Additionally, many patients have intractable chronic pain after more invasive treatment options such as a total knee arthroplasty (TKA). Studies have reported that 20% of patients undergoing TKA have persistent postsurgical pain.
Myofascial pain–an overview. [Ann Acad Med Singapore. 2007] – PubMed – NCBI – as applied to acupuncture
Skeletal muscle is the largest organ in the human body. Any of these muscles may develop pain and dysfunction. In modern society, myofascial pain is a major cause of morbidity. It may present as regional musculoskeletal pain, as neck or back pain mimicking radiculopathy. It may also present as shoulder pain with concomitant capsulitis, and hip or knee pain with concomitant osteoarthritis.
The condition is treatable. However, it is often under-diagnosed and hence undertreated.
This review will focus on muscles, myofascial pain and dysfunction. During history taking and physical examination, precipitating and perpetuating factors, taut bands, trigger points, tender spots and sensitised spinal segments have to be accurately located and correctly identified for effective needling treatment.
Full text at http://www.annals.edu.sg/pdf/36VolNo1Jan2007/V36N1p43.pdf
Editor’s Memo: Fibromyalgia: Time To Be a Secondary Diagnosis?
This article presents a novel theory: “The most common cause of fibromyalgia is probably positional cervical cord compression.”
Fibromyalgia has undergone a most interesting metamorphosis over the past 30 years. Initially, most of us believed it to be a psychological phenomenon with no organic basis.
The first transition was when it became recognized as a myofacial disease with trigger points (fibrositis). In 1990, the American College of Rheumatology Research Classification Criteria (ACR RCC) for fibromyalgia was published. The criteria required two components for fibromyalgia: a patient’s history of chronic widespread pain for at least 3 months, and ≥11 of 18 painfully tender soft tissue sites on physical examination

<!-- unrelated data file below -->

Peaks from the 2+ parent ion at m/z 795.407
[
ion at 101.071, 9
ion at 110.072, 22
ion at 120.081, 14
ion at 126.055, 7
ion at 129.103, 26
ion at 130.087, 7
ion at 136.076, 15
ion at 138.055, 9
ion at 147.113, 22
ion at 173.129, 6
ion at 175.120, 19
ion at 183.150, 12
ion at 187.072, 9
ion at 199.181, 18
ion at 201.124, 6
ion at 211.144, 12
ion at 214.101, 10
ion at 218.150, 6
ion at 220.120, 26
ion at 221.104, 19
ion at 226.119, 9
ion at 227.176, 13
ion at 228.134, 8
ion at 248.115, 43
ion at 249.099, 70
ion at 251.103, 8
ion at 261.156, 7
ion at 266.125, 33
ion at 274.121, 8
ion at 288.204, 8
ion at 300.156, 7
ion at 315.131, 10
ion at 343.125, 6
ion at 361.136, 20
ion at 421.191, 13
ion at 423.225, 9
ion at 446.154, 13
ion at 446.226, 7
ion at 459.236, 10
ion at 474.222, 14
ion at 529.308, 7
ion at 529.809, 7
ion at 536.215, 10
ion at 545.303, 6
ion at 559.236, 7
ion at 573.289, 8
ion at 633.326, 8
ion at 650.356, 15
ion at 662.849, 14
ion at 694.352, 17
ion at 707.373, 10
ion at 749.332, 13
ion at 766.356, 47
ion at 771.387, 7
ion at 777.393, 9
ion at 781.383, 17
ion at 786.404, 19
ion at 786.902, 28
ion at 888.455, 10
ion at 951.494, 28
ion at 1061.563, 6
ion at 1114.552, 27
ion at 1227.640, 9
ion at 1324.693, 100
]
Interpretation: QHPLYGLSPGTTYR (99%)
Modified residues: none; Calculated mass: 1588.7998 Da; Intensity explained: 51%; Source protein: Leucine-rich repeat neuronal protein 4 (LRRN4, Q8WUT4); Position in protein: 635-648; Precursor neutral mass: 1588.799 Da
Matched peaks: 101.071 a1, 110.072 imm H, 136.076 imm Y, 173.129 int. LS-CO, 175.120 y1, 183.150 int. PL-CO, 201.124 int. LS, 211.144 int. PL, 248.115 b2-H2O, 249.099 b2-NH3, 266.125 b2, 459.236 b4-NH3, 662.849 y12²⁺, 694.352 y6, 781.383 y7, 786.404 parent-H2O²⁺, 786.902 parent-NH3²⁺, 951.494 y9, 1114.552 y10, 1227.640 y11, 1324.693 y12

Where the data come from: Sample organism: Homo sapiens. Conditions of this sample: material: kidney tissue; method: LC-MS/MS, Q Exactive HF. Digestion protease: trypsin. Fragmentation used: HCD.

Late in the 1990s, the concept of a central, autonomic hyperfunctional state with neurotransmitter deficiencies and lack of restorative sleep were proposed as the causative factors. Continue reading
Trigger Point Injections for Headache Disorders: Expert Consensus Methodology and Narrative Review
To review the existing literature and describe a standardized methodology by expert consensus for the performance of trigger point injections (TPIs) in the treatment of headache disorders. Despite their widespread use, the efficacy, safety, and methodology of TPIs have not been reviewed specifically for headache disorders by expert consensus.
‘Migraine Head Box’ Chills Pain
Minnesota doctor has come up with a non-prescription, low-tech way of treating severe headache pain—immersing the back of the patient’s head in a basin of gradually cooling water.
the technique appeared to work for the majority of a group of 18 patients who came to the Hennepin County Medical Center in Minneapolis, MN, with severe headaches including migraines.
Pain: Hope Through Research: National Institute of Neurological Disorders and Stroke (NINDS)
This is an exhaustive primer on pain and pain treatment, and covers the latest scientific findings.
What is pain? The International Association for the Study of Pain defines it as: An unpleasant sensory and emotional experience associated with actual or potential tissue damage or described in terms of such damage.
The Two Faces of Pain: Acute and Chronic
It is useful to distinguish between two basic types of pain, acute and chronic, and they differ greatly.